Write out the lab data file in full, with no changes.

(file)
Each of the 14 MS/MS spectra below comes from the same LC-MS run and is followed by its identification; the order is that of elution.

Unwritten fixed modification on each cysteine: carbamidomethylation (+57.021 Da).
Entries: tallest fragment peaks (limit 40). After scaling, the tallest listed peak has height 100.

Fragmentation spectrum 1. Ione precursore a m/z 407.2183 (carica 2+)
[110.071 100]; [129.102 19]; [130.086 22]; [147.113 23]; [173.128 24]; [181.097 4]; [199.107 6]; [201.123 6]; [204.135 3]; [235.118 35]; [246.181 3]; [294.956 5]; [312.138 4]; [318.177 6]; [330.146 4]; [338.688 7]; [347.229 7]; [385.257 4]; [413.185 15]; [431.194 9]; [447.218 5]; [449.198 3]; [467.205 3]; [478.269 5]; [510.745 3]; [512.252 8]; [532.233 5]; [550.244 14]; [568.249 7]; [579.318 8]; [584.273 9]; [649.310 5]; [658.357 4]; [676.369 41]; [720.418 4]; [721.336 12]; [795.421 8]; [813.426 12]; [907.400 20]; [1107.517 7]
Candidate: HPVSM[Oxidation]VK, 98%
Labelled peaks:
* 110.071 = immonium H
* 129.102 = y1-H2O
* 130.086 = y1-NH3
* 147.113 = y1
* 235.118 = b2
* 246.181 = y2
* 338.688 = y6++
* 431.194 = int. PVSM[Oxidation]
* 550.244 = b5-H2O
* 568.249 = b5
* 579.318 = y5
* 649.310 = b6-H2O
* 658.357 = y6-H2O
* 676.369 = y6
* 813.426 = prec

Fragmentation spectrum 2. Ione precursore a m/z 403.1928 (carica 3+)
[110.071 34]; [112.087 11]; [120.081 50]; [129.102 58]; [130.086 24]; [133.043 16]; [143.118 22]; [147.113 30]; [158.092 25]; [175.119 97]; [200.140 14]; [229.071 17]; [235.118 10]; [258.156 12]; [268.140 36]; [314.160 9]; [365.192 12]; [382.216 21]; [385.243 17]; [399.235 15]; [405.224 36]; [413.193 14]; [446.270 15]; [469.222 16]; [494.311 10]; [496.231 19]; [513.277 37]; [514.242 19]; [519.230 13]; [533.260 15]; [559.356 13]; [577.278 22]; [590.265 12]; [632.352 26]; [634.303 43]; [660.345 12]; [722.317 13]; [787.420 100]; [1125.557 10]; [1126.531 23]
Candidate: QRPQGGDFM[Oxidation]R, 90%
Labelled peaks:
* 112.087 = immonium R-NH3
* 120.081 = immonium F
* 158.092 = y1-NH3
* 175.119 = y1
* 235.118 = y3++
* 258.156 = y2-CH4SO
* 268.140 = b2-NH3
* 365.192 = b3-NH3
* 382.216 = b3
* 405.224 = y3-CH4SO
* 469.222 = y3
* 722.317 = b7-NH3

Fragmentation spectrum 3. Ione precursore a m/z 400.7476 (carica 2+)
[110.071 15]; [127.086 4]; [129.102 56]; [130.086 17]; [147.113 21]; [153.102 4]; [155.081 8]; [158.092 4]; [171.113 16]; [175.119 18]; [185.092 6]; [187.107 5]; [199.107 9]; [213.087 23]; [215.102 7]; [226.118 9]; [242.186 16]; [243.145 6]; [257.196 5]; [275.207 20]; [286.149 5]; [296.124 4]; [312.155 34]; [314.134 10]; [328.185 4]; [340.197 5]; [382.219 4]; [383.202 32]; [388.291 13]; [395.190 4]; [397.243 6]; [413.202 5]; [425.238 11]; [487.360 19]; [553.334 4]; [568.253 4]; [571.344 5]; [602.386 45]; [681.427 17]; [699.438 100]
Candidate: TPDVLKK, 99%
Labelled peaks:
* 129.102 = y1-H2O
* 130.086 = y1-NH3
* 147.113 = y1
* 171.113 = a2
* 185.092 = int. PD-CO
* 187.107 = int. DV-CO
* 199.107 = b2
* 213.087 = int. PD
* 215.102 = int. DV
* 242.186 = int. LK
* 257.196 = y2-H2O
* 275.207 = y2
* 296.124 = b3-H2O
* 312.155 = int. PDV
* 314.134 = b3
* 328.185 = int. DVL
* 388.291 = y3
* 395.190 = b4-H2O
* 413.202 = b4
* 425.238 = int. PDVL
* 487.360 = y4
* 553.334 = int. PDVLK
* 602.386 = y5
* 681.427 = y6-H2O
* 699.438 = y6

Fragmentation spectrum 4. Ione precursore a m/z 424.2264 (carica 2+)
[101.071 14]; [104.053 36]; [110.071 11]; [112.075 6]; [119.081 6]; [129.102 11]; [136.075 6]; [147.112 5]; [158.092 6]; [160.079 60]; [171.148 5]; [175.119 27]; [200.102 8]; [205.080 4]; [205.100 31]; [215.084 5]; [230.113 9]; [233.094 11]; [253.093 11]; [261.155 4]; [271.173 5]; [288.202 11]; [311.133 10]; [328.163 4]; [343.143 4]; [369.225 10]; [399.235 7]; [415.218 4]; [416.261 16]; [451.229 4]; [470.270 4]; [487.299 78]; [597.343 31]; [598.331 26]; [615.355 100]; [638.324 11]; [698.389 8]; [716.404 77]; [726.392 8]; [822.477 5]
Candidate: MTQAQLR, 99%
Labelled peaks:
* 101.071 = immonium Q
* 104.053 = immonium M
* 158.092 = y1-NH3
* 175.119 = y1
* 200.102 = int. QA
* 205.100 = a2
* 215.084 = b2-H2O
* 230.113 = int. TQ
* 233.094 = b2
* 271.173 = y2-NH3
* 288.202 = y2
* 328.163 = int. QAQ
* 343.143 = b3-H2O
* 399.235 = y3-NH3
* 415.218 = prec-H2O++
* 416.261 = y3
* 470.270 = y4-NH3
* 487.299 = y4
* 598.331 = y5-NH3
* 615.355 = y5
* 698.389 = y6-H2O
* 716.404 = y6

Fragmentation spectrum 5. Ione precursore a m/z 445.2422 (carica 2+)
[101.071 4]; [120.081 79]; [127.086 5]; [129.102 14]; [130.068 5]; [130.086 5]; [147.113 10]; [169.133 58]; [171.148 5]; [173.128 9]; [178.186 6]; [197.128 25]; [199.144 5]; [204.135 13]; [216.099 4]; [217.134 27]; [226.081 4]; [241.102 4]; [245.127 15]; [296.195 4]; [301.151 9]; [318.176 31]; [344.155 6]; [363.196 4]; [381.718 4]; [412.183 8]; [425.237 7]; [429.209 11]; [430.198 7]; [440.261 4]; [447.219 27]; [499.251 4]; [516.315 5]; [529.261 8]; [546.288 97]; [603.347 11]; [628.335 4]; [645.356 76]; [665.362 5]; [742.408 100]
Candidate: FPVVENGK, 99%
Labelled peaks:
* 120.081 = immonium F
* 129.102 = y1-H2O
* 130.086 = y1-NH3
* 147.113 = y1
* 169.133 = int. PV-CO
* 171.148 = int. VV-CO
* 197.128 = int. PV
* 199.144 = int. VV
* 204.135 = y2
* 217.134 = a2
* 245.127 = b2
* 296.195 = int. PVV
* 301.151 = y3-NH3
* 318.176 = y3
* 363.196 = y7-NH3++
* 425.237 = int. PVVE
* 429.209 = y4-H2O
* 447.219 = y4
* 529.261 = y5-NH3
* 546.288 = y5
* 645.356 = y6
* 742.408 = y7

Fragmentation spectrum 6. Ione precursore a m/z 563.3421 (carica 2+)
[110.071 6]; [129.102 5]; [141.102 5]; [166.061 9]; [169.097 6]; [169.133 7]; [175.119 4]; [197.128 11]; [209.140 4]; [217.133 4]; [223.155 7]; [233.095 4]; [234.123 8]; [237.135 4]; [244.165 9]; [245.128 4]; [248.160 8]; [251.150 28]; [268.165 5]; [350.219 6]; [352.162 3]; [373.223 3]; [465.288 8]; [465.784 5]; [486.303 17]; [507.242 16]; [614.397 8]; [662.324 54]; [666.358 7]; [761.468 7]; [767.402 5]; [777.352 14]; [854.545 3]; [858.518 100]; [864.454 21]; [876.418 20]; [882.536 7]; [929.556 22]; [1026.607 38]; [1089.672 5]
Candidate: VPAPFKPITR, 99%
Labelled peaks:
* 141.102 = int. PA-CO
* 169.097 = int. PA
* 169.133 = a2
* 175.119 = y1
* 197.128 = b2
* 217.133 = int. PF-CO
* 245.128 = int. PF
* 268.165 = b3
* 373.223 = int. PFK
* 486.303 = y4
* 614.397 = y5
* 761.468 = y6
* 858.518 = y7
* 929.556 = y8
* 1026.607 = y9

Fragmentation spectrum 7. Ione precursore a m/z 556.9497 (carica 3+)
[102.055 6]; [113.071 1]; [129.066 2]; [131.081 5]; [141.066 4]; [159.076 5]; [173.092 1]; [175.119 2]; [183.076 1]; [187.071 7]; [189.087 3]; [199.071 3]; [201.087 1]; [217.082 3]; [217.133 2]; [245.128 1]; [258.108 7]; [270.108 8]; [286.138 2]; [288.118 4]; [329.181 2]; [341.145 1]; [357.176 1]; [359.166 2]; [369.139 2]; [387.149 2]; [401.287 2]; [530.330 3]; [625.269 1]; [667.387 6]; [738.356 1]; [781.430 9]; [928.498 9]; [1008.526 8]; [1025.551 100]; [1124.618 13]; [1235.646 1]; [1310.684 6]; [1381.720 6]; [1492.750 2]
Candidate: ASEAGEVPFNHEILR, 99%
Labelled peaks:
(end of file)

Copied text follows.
Each of the 14 MS/MS spectra below comes from the same LC-MS run and is followed by its identification; the order is that of elution.

Unwritten fixed modification on each cysteine: carbamidomethylation (+57.021 Da).
Entries: tallest fragment peaks (limit 40). After scaling, the tallest listed peak has height 100.

Fragmentation spectrum 1. Ione precursore a m/z 407.2183 (carica 2+)
[110.071 100]; [129.102 19]; [130.086 22]; [147.113 23]; [173.128 24]; [181.097 4]; [199.107 6]; [201.123 6]; [204.135 3]; [235.118 35]; [246.181 3]; [294.956 5]; [312.138 4]; [318.177 6]; [330.146 4]; [338.688 7]; [347.229 7]; [385.257 4]; [413.185 15]; [431.194 9]; [447.218 5]; [449.198 3]; [467.205 3]; [478.269 5]; [510.745 3]; [512.252 8]; [532.233 5]; [550.244 14]; [568.249 7]; [579.318 8]; [584.273 9]; [649.310 5]; [658.357 4]; [676.369 41]; [720.418 4]; [721.336 12]; [795.421 8]; [813.426 12]; [907.400 20]; [1107.517 7]
Candidate: HPVSM[Oxidation]VK, 98%
Labelled peaks:
* 110.071 = immonium H
* 129.102 = y1-H2O
* 130.086 = y1-NH3
* 147.113 = y1
* 235.118 = b2
* 246.181 = y2
* 338.688 = y6++
* 431.194 = int. PVSM[Oxidation]
* 550.244 = b5-H2O
* 568.249 = b5
* 579.318 = y5
* 649.310 = b6-H2O
* 658.357 = y6-H2O
* 676.369 = y6
* 813.426 = prec

Fragmentation spectrum 2. Ione precursore a m/z 403.1928 (carica 3+)
[110.071 34]; [112.087 11]; [120.081 50]; [129.102 58]; [130.086 24]; [133.043 16]; [143.118 22]; [147.113 30]; [158.092 25]; [175.119 97]; [200.140 14]; [229.071 17]; [235.118 10]; [258.156 12]; [268.140 36]; [314.160 9]; [365.192 12]; [382.216 21]; [385.243 17]; [399.235 15]; [405.224 36]; [413.193 14]; [446.270 15]; [469.222 16]; [494.311 10]; [496.231 19]; [513.277 37]; [514.242 19]; [519.230 13]; [533.260 15]; [559.356 13]; [577.278 22]; [590.265 12]; [632.352 26]; [634.303 43]; [660.345 12]; [722.317 13]; [787.420 100]; [1125.557 10]; [1126.531 23]
Candidate: QRPQGGDFM[Oxidation]R, 90%
Labelled peaks:
* 112.087 = immonium R-NH3
* 120.081 = immonium F
* 158.092 = y1-NH3
* 175.119 = y1
* 235.118 = y3++
* 258.156 = y2-CH4SO
* 268.140 = b2-NH3
* 365.192 = b3-NH3
* 382.216 = b3
* 405.224 = y3-CH4SO
* 469.222 = y3
* 722.317 = b7-NH3

Fragmentation spectrum 3. Ione precursore a m/z 400.7476 (carica 2+)
[110.071 15]; [127.086 4]; [129.102 56]; [130.086 17]; [147.113 21]; [153.102 4]; [155.081 8]; [158.092 4]; [171.113 16]; [175.119 18]; [185.092 6]; [187.107 5]; [199.107 9]; [213.087 23]; [215.102 7]; [226.118 9]; [242.186 16]; [243.145 6]; [257.196 5]; [275.207 20]; [286.149 5]; [296.124 4]; [312.155 34]; [314.134 10]; [328.185 4]; [340.197 5]; [382.219 4]; [383.202 32]; [388.291 13]; [395.190 4]; [397.243 6]; [413.202 5]; [425.238 11]; [487.360 19]; [553.334 4]; [568.253 4]; [571.344 5]; [602.386 45]; [681.427 17]; [699.438 100]
Candidate: TPDVLKK, 99%
Labelled peaks:
* 129.102 = y1-H2O
* 130.086 = y1-NH3
* 147.113 = y1
* 171.113 = a2
* 185.092 = int. PD-CO
* 187.107 = int. DV-CO
* 199.107 = b2
* 213.087 = int. PD
* 215.102 = int. DV
* 242.186 = int. LK
* 257.196 = y2-H2O
* 275.207 = y2
* 296.124 = b3-H2O
* 312.155 = int. PDV
* 314.134 = b3
* 328.185 = int. DVL
* 388.291 = y3
* 395.190 = b4-H2O
* 413.202 = b4
* 425.238 = int. PDVL
* 487.360 = y4
* 553.334 = int. PDVLK
* 602.386 = y5
* 681.427 = y6-H2O
* 699.438 = y6

Fragmentation spectrum 4. Ione precursore a m/z 424.2264 (carica 2+)
[101.071 14]; [104.053 36]; [110.071 11]; [112.075 6]; [119.081 6]; [129.102 11]; [136.075 6]; [147.112 5]; [158.092 6]; [160.079 60]; [171.148 5]; [175.119 27]; [200.102 8]; [205.080 4]; [205.100 31]; [215.084 5]; [230.113 9]; [233.094 11]; [253.093 11]; [261.155 4]; [271.173 5]; [288.202 11]; [311.133 10]; [328.163 4]; [343.143 4]; [369.225 10]; [399.235 7]; [415.218 4]; [416.261 16]; [451.229 4]; [470.270 4]; [487.299 78]; [597.343 31]; [598.331 26]; [615.355 100]; [638.324 11]; [698.389 8]; [716.404 77]; [726.392 8]; [822.477 5]
Candidate: MTQAQLR, 99%
Labelled peaks:
* 101.071 = immonium Q
* 104.053 = immonium M
* 158.092 = y1-NH3
* 175.119 = y1
* 200.102 = int. QA
* 205.100 = a2
* 215.084 = b2-H2O
* 230.113 = int. TQ
* 233.094 = b2
* 271.173 = y2-NH3
* 288.202 = y2
* 328.163 = int. QAQ
* 343.143 = b3-H2O
* 399.235 = y3-NH3
* 415.218 = prec-H2O++
* 416.261 = y3
* 470.270 = y4-NH3
* 487.299 = y4
* 598.331 = y5-NH3
* 615.355 = y5
* 698.389 = y6-H2O
* 716.404 = y6

Fragmentation spectrum 5. Ione precursore a m/z 445.2422 (carica 2+)
[101.071 4]; [120.081 79]; [127.086 5]; [129.102 14]; [130.068 5]; [130.086 5]; [147.113 10]; [169.133 58]; [171.148 5]; [173.128 9]; [178.186 6]; [197.128 25]; [199.144 5]; [204.135 13]; [216.099 4]; [217.134 27]; [226.081 4]; [241.102 4]; [245.127 15]; [296.195 4]; [301.151 9]; [318.176 31]; [344.155 6]; [363.196 4]; [381.718 4]; [412.183 8]; [425.237 7]; [429.209 11]; [430.198 7]; [440.261 4]; [447.219 27]; [499.251 4]; [516.315 5]; [529.261 8]; [546.288 97]; [603.347 11]; [628.335 4]; [645.356 76]; [665.362 5]; [742.408 100]
Candidate: FPVVENGK, 99%
Labelled peaks:
* 120.081 = immonium F
* 129.102 = y1-H2O
* 130.086 = y1-NH3
* 147.113 = y1
* 169.133 = int. PV-CO
* 171.148 = int. VV-CO
* 197.128 = int. PV
* 199.144 = int. VV
* 204.135 = y2
* 217.134 = a2
* 245.127 = b2
* 296.195 = int. PVV
* 301.151 = y3-NH3
* 318.176 = y3
* 363.196 = y7-NH3++
* 425.237 = int. PVVE
* 429.209 = y4-H2O
* 447.219 = y4
* 529.261 = y5-NH3
* 546.288 = y5
* 645.356 = y6
* 742.408 = y7

Fragmentation spectrum 6. Ione precursore a m/z 563.3421 (carica 2+)
[110.071 6]; [129.102 5]; [141.102 5]; [166.061 9]; [169.097 6]; [169.133 7]; [175.119 4]; [197.128 11]; [209.140 4]; [217.133 4]; [223.155 7]; [233.095 4]; [234.123 8]; [237.135 4]; [244.165 9]; [245.128 4]; [248.160 8]; [251.150 28]; [268.165 5]; [350.219 6]; [352.162 3]; [373.223 3]; [465.288 8]; [465.784 5]; [486.303 17]; [507.242 16]; [614.397 8]; [662.324 54]; [666.358 7]; [761.468 7]; [767.402 5]; [777.352 14]; [854.545 3]; [858.518 100]; [864.454 21]; [876.418 20]; [882.536 7]; [929.556 22]; [1026.607 38]; [1089.672 5]
Candidate: VPAPFKPITR, 99%
Labelled peaks:
* 141.102 = int. PA-CO
* 169.097 = int. PA
* 169.133 = a2
* 175.119 = y1
* 197.128 = b2
* 217.133 = int. PF-CO
* 245.128 = int. PF
* 268.165 = b3
* 373.223 = int. PFK
* 486.303 = y4
* 614.397 = y5
* 761.468 = y6
* 858.518 = y7
* 929.556 = y8
* 1026.607 = y9

Fragmentation spectrum 7. Ione precursore a m/z 556.9497 (carica 3+)
[102.055 6]; [113.071 1]; [129.066 2]; [131.081 5]; [141.066 4]; [159.076 5]; [173.092 1]; [175.119 2]; [183.076 1]; [187.071 7]; [189.087 3]; [199.071 3]; [201.087 1]; [217.082 3]; [217.133 2]; [245.128 1]; [258.108 7]; [270.108 8]; [286.138 2]; [288.118 4]; [329.181 2]; [341.145 1]; [357.176 1]; [359.166 2]; [369.139 2]; [387.149 2]; [401.287 2]; [530.330 3]; [625.269 1]; [667.387 6]; [738.356 1]; [781.430 9]; [928.498 9]; [1008.526 8]; [1025.551 100]; [1124.618 13]; [1235.646 1]; [1310.684 6]; [1381.720 6]; [1492.750 2]
Candidate: ASEAGEVPFNHEILR, 99%
Labelled peaks: